‘In VERA Files, we knew her as “Lalu,” one of the nine fellows from different parts of the country that responded to our invitation to attend a journalism training workshop on Road Safety in August 2019.’
SOMEONE who has touched our lives in ways that she was not even conscious of passed away last week.
Our friends from Bukidnon informed us last Thursday that Lourdes de la Torre, one of VERA Files Road Safety fellows, has died. Not from COVID-19. A report in BukidnonNews.Net, where she used to write, said she “died of heart failure and complications early Thursday, May 21. She was 66.”
The Bukidnon News Report said, “Doc Lalu, as she is fondly called by many friends, has served as dean of two academic institutions in southern Bukidnon. She was also employed by the Department of Education for the Senior High School in the Bukidnon National School of Home Industries in Maramag, Bukidnon.
“In 2000, she earned her Doctor of Philosophy in Peace and Development at Notre Dame University. She was a grantee of the CHED – Mindanao Advanced Education Project (CHED MAEP). She finished her Master of Arts in Anthropology in Ateneo de Manila University as a grantee of the RP-US Faculty Development Program. She earned her Bachelor of Science in Elementary Education, Major in Social Studies, Cum Laude, in the then Bukidnon State College.
“As a book author, Dr. dela Torre wrote about peace education and peace studies, including her 2008 work entitled ‘Peace Education, Human Rights and Related Fields” and in 2001 “A reviewer on human rights, peace, global education and related fields.’
“She used to work as faculty of the then Bukidnon State College, where many of her students fondly remember her as an inspiring and motivating mentor. She taught social studies subjects back then.”
In VERA Files, we knew her as “Lalu,” one of the nine fellows from different parts of the country that responded to our invitation to attend a journalism training workshop on Road Safety in August 2019.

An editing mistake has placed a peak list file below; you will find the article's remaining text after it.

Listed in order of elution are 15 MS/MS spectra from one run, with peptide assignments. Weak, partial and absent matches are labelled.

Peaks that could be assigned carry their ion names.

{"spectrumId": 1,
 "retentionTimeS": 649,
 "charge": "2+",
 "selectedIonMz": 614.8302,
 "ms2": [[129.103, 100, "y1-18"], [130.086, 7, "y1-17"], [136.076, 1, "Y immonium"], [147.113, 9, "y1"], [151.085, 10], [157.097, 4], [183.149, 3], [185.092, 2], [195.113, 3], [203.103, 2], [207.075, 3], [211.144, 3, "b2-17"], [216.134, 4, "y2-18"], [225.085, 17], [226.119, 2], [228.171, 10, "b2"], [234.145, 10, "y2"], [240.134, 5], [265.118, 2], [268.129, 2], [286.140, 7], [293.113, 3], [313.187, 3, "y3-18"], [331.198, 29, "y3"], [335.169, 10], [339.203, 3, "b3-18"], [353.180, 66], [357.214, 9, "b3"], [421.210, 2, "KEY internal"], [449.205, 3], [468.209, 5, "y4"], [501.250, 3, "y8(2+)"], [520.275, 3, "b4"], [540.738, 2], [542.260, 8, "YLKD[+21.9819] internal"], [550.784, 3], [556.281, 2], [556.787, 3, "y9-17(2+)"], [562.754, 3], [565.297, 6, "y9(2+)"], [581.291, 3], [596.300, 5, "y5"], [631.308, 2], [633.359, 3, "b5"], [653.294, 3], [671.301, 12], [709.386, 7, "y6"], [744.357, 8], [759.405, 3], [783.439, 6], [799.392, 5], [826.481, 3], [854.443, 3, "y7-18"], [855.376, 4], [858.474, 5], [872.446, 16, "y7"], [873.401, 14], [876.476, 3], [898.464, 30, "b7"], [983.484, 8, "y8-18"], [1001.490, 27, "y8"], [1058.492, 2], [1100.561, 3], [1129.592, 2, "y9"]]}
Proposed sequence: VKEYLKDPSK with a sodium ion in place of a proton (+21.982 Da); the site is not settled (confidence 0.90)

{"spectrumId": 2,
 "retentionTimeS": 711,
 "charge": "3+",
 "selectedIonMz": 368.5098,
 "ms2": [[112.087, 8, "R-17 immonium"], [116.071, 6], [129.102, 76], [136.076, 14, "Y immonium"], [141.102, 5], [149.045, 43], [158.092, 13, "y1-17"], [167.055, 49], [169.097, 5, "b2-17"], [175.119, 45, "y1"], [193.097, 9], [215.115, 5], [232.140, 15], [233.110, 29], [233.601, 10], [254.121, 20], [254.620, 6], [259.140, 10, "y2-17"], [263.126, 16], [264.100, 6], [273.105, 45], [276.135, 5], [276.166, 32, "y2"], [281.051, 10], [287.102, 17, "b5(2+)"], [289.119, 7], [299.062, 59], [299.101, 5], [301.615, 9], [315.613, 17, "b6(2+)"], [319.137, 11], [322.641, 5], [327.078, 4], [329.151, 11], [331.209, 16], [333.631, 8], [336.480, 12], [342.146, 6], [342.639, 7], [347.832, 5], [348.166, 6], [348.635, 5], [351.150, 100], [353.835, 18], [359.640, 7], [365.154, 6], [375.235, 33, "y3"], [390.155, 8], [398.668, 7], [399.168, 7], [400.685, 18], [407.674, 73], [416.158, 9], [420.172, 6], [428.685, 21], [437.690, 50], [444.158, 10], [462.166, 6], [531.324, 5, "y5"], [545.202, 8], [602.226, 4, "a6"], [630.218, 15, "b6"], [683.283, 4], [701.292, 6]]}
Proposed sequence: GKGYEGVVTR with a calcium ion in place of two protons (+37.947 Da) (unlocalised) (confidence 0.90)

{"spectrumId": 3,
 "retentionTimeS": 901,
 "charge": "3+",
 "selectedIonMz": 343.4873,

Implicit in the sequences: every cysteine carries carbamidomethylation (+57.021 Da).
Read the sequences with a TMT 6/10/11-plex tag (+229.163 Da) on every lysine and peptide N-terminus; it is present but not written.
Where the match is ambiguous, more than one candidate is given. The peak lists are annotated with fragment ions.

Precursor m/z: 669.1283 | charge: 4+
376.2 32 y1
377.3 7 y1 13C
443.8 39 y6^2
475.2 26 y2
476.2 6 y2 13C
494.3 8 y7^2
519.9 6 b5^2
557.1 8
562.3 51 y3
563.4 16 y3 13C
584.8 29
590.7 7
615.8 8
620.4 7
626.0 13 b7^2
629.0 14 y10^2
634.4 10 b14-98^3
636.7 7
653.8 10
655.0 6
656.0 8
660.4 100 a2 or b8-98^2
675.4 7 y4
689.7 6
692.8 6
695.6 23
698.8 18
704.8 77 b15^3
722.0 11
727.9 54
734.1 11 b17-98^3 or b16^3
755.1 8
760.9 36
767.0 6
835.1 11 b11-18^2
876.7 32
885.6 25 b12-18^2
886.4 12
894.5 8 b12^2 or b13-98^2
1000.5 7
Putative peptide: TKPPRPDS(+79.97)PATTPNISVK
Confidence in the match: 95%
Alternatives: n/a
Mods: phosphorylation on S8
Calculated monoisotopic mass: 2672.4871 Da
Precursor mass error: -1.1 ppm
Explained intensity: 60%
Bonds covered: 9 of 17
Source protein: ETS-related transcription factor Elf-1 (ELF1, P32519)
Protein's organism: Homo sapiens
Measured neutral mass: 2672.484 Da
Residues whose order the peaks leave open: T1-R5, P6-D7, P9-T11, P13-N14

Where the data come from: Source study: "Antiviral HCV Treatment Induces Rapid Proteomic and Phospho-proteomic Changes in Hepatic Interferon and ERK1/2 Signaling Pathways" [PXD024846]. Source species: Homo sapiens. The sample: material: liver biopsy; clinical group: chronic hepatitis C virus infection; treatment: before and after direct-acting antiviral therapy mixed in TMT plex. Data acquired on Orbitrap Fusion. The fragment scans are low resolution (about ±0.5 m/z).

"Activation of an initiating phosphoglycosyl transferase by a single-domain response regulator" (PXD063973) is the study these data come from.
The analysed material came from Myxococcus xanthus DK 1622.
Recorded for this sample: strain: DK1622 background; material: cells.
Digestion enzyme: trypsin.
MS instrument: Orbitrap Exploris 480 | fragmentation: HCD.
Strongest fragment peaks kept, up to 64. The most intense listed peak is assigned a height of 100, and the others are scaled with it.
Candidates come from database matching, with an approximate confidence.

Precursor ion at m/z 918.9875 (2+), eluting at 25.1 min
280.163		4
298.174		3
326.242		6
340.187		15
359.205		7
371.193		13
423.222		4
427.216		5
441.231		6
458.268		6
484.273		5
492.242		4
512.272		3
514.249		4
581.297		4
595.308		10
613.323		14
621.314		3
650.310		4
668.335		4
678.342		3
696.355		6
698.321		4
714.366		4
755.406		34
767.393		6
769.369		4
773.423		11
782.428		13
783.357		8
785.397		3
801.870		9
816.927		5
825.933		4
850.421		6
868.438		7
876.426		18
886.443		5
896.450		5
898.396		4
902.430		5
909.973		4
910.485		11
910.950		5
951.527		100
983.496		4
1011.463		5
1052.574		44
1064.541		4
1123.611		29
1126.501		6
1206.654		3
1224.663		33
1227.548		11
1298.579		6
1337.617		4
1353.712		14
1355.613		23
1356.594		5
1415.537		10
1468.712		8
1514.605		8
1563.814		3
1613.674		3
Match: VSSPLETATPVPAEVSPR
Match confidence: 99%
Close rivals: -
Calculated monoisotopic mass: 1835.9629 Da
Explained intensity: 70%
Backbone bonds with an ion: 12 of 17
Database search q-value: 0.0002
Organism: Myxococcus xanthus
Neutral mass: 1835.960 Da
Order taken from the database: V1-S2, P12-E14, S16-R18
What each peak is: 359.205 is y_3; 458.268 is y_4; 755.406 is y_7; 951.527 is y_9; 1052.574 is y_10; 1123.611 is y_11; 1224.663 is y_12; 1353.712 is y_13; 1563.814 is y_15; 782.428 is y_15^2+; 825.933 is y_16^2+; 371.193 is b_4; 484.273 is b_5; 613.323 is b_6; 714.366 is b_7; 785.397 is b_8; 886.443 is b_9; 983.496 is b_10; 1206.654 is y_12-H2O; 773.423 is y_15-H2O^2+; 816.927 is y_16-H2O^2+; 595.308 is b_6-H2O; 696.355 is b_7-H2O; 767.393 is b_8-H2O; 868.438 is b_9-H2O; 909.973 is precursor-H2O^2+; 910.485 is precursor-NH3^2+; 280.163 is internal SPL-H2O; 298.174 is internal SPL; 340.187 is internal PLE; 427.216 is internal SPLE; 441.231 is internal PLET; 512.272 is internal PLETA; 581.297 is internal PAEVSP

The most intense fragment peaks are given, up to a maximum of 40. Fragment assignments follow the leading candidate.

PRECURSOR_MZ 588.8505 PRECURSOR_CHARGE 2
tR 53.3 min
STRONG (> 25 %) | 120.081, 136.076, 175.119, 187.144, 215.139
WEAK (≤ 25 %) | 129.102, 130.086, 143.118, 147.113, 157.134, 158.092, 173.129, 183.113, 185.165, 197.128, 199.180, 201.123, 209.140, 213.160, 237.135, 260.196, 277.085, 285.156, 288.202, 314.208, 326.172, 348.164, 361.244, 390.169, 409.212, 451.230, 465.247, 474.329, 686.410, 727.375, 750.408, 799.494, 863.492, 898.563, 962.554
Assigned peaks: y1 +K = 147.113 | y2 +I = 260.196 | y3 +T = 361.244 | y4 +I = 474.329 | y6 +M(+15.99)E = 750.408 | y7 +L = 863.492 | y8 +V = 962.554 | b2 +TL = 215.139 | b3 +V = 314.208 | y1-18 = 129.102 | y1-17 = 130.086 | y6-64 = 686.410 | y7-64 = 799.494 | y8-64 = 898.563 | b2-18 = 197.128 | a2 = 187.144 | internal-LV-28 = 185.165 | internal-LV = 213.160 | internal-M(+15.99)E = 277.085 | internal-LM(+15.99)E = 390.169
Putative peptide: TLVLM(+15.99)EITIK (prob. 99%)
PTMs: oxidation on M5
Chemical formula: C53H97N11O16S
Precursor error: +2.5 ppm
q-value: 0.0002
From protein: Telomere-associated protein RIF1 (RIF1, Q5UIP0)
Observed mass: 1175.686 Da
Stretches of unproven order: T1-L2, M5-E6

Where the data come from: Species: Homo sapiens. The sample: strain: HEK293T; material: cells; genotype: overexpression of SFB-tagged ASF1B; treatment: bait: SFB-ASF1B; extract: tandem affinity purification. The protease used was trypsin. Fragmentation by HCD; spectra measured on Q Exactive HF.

Sponsored by the World Health Organization, the objective of the training workshop was to raise the consciousness of the public on Road Safety as a health concern, not a merely a motorist issue.
The principle behind the training is that anything untoward that happens on the road is preventable. There is no such thing as “accident.” Public awareness of Road Safety will save lives and resources.
Unlike many senior journalists who are too eager to impress younger ones with their experience and academic titles, there was no such air about Lalu. She was motherly to the other fellows and joined them shopping after the training sessions.
During the workshop training, she tried to be self-reliant even as she had to seek assistance from younger and more tech-savvy fellows.
VERA Files reporter Klaire Ting, who served as coordinator of the training-workshop, said what impressed her about Lalu was “her eagerness to learn.”
When she went back to Bukidnon, Lalu came out with two articles: one about the implementation of the helmet law in Malaybalay and the other about the changing rural landscape because of motorcycle taxis also known as habal-habal.
She is the type who keeps friendships. Last Christmas, she attended the VERA Files Christmas party. She brought us trinkets made by indigenous people in Bukidnon she has been helping.
On the sidelines of the training-workshop, we found out that Lalu has a son who is in detention for drug charges. I asked her to write about it from a mother’s point of view and she came out with a piece, “The mother’s agony in the war on drugs.”
My fellow editors and I discussed Lalu’s article and we were one in our observation that it was lacking in emotions. You can sense from the article that she was suppressing her pain.
I wrote her back to give more emotions and color to the article. She never wrote back.
One of our editors said, “Maybe holding back is a defense mechanism. Maybe she is not ready to pour it out.”
I’d like to tell Lalu, we understand.